Northern Prairie Wildlife Research Center
U.S. Prairie Pothole Joint Venture
Implementation Guidelines for Management Strategies
Develop monitoring and evaluation methods to document population responses
of other wildlife to habitat and management for waterfowl, and incorporate those
methods into PPJV monitoring and evaluation plans.
Evaluate in each state all waterfowl management practices for potential adverse
effects on other wildlife, especially those targeted under Objective
#2. Determine means of avoiding, offsetting, or mitigating these effects
to ensure at least a neutral cumulative effect.
Obtain, and where practical, develop information on population limiting factors
and population responses to waterfowl habitat development and management actions
for species to be managed under Objective #2.
Support development of quantitative population objectives by agencies and
organizations with management interests and responsibilities for other species
of wetland dependant wildlife and other declining wildlife endemic to the PPR.
- Exclosures are designed to separate nesting hens and nests from ground predators.
Electric fences are the most commonly used barrier. Exclosures represent an
intensive management effort that requires initial expense and regular maintenance
throughout the nesting season. Mallards and gadwalls are the primary duck
species attracted to fenced areas, but other species of birds, including non-waterfowl
migratory birds, also benefit. A density of 1 - 2 duck nests per acre should
- Locate near good wetland habitat, preferably where 10 - 20 percent of
the land within 1/2 to 1 mile of the exclosure is wetland.
- Within one-half mile of 60+ acres of semipermanent wetlands and as many
seasonal wetlands as possible.
- Avoid fresh or slightly brackish permanent or semipermanent wetlands,
stock dams, dugouts, and streams. Avoid building adjacent to areas to
be fenced. These situations increase occurrences of mink. If unavoidable,
place exclosure ≥220
yards from such mink habitat.
- Surrounding area (up to 1 mile radius) should have relatively poor nesting
cover, and low nest success (use Mallard Model).
- Terrain inside fence should be level to gently rolling and soil should
be high quality, and stable.
- Fenced area should be void of features that attract predators such as
trees, rock piles, buildings, and wetlands.
- Secure brood travel cover should be available between exclosure and
brood water. Small grain cover will usually be adequate (dense cover is
likely not available if area is appropriate for fence).
- 20 - 80 acres. Areas less than 20 acres will probably not attract enough
duck pairs to justify cost. It takes almost as much effort to maintain
a 20-acre fenced area as it does an acre one.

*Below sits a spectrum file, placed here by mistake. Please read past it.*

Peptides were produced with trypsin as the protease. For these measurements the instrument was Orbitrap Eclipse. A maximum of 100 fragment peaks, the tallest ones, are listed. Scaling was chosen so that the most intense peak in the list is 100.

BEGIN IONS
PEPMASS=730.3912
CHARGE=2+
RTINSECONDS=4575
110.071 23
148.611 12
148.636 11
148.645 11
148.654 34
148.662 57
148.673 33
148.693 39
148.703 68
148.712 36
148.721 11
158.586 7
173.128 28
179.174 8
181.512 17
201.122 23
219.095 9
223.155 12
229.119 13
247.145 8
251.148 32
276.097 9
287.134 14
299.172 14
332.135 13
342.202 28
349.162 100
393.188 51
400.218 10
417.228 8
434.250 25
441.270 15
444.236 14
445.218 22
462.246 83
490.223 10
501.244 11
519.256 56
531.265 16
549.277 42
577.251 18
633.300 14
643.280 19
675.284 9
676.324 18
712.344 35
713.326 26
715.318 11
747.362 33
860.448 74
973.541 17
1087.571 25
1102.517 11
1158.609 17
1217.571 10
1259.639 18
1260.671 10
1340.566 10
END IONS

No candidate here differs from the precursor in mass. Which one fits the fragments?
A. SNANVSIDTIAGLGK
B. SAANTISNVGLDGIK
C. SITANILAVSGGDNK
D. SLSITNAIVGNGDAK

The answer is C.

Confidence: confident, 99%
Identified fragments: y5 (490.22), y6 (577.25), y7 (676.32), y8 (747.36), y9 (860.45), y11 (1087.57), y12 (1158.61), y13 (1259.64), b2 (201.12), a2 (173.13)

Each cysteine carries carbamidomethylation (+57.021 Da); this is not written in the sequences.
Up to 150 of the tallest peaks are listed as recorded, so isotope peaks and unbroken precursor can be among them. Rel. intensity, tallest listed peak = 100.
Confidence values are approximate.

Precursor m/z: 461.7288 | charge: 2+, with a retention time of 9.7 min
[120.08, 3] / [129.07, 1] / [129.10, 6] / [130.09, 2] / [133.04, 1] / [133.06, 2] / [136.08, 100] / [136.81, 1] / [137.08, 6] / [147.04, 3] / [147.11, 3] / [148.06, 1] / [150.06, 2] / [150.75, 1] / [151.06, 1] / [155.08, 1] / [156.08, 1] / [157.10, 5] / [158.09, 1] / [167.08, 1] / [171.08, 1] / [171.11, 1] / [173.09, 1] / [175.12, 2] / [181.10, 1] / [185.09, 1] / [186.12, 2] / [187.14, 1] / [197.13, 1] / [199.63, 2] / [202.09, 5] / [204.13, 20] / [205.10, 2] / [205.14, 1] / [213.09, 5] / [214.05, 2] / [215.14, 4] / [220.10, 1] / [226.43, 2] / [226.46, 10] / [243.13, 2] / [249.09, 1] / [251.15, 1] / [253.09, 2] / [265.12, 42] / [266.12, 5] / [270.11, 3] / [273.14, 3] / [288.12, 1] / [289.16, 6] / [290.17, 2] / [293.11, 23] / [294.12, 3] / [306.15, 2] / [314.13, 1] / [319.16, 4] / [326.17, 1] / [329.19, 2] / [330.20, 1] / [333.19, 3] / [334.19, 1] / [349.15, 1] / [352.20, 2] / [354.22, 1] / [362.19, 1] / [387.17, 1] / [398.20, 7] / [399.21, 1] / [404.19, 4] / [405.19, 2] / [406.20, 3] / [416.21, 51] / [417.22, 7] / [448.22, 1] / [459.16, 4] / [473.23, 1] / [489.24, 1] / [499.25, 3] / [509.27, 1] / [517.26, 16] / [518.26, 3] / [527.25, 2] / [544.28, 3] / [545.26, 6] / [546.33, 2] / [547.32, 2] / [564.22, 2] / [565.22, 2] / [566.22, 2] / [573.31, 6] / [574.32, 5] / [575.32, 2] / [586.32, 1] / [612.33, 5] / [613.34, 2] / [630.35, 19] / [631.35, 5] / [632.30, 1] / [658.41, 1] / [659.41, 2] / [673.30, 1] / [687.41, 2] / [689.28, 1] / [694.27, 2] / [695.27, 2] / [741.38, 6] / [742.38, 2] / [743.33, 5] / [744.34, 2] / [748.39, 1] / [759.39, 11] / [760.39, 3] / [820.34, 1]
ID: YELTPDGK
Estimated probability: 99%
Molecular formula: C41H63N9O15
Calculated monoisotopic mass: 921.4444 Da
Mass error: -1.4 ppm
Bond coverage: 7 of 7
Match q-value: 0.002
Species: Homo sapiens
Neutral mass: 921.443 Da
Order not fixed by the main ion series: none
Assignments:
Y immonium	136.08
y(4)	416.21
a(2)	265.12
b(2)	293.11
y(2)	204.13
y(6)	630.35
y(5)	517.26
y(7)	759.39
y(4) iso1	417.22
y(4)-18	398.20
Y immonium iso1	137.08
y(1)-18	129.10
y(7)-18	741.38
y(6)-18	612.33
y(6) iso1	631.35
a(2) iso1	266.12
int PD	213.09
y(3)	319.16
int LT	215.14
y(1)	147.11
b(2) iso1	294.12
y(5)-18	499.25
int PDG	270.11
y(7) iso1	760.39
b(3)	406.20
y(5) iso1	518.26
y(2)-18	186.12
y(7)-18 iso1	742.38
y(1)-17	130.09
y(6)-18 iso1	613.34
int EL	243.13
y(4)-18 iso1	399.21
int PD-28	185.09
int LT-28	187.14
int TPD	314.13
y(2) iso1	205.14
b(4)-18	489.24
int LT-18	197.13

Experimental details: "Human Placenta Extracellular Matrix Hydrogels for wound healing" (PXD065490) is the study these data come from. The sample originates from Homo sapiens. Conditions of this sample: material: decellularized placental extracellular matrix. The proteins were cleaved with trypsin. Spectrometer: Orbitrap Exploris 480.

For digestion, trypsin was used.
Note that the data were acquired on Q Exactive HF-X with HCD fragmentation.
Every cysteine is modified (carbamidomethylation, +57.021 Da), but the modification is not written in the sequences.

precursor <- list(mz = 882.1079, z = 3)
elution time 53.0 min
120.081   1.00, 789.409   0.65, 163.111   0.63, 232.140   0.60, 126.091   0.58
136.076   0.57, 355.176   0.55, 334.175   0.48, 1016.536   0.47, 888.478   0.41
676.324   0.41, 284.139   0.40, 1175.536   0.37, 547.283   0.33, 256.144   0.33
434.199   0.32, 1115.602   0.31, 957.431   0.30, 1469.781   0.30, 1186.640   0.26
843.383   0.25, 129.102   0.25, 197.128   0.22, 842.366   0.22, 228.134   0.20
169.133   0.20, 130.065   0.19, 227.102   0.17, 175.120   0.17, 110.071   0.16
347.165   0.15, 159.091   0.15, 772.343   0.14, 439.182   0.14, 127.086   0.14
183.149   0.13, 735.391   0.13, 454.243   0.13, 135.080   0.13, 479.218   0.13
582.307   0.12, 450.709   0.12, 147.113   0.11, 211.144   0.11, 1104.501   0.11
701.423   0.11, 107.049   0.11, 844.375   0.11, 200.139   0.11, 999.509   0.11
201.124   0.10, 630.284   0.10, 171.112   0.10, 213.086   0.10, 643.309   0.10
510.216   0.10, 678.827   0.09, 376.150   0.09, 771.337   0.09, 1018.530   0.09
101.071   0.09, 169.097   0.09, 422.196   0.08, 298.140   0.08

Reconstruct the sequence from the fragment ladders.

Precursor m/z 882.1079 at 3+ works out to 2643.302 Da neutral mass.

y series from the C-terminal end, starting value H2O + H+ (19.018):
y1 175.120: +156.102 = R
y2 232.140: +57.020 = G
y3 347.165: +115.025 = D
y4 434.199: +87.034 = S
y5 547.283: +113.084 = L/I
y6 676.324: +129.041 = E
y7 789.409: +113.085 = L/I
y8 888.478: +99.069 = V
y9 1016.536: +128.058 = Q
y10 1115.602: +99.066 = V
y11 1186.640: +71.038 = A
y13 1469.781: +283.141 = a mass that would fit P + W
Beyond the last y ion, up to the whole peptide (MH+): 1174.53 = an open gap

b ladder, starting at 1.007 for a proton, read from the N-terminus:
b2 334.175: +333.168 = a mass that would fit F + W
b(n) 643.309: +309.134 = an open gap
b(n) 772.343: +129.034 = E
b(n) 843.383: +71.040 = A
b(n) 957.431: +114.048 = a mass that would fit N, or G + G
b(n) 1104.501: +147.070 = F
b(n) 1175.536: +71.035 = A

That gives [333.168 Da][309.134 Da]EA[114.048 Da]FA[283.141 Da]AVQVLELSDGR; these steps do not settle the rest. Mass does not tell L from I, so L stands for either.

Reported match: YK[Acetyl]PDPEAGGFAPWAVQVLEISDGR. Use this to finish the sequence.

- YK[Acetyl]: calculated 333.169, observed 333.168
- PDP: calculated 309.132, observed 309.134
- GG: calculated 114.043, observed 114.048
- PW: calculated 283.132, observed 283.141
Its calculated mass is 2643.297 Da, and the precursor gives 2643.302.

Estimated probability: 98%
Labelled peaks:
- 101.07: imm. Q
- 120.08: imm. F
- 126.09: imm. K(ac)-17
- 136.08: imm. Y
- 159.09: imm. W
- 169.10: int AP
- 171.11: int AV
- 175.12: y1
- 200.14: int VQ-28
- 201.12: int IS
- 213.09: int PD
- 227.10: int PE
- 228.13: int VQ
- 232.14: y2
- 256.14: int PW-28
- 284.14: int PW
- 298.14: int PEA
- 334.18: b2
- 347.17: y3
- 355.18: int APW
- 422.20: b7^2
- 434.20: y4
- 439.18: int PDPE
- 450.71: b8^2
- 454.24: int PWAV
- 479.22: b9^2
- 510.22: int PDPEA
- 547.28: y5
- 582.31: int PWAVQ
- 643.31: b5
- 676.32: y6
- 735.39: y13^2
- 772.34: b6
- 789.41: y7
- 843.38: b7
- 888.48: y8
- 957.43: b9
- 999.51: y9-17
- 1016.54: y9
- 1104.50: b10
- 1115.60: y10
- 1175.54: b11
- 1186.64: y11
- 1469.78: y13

- Exclosures should be 3 or 4 sided with no inside (concave) corners.
- Fences should be designed to allow deer to exit
- Establish dense cover with minimum residual Robel value of 1.5 decimeters.
Cool season grass (such as intermediate wheatgrass/legume mix is suitable.
Buckbrush and wild rose are also suitable cover.
- Close exclosure and remove predators just prior to nesting in spring.
Use track sign to determine if predators are inside when gates are closed.
Do not trap outside exclosure.
- Check fence and maintain predator control regularly (daily/weekly) through
- Open fence at end of season to prevent prey buildup and to allow free
access in and out by deer.
- In dry years consider that exclosures may not be worth maintenance effort.
- Consult Ducks Unlimited, Inc., or Service for fence design.
- For peninsulas > 5 acres in size located on semipermanent or permanent
- Brackish and alkaline wetlands are preferred
- Substantial pair and brood habitat nearby
- Other guidelines similar to stand-alone exclosures
- This treatment creates a water barrier that in essence converts a peninsula
into an island. Gadwall, mallards, and blue-winged teal are the principal
species nesting on cutoffs. Other duck species, such as pintail and lesser
scaup, are found in lesser proportions.
- Select large brackish or alkali wetlands because they are likely to
have low use by raccoons and mink (cutoffs are not 100 percent predator
- Near ≥60 acres semipermanent brood wetlands
with emergent vegetation and large numbers of seasonal wetlands within
1/2 to 1 mile to attract pairs.
- Where surrounding attractive nesting cover is minimal.
- Cut-off channel should create ≥100 yard
water barrier with trench not deeper than surrounding bottom, but not
less than 2 feet.
- Slope edge of trench to not create a cut-off bank that attracts muskrat
and consequently mink.
- Avoid areas with substantial emergent vegetation near cut-off.
- Peninsula size is site specific, but because of expense > 5 acres is
- Trap peninsulas annually just prior to nesting season and check occasionally
(search for tracks) to see if predator removal was complete.
- Establish nesting cover with Robel value of 1 - 1.5 decimeters if existing
cover is inadequate. Brush type cover is suitable and should require no
annual maintenance. Seeding grass/legume cover in winter when construction
is completed has worked well.
- Remove trees, tall shrubs > 1.5 m, rock piles, debris, etc., that may
provide cover/attraction for predators.
- Consult with Ducks Unlimited, Inc. or Service for techniques and specifications
for creating cut-offs.
- Properly designed nest structures provide nest sites for mallards that are
secure from ground predators if properly placed. Hay bales may not provide
adequate protection from raccoon and mink.
- In Class III (Stewart and Kantrud) or semipermanent wetlands. Semipermanent
wetlands are preferred.
- ≤6 feet from
- Where water depth is 18 inches minimum (when wetland is at normal level).
- Avoid areas with trees nearby.
- Where the attractiveness of surrounding cover is marginal for duck nesting
(cropland and grazed pasture dominate).
- Where nest success in existing cover is low.
- Areas with high density of wetlands and mallard pairs.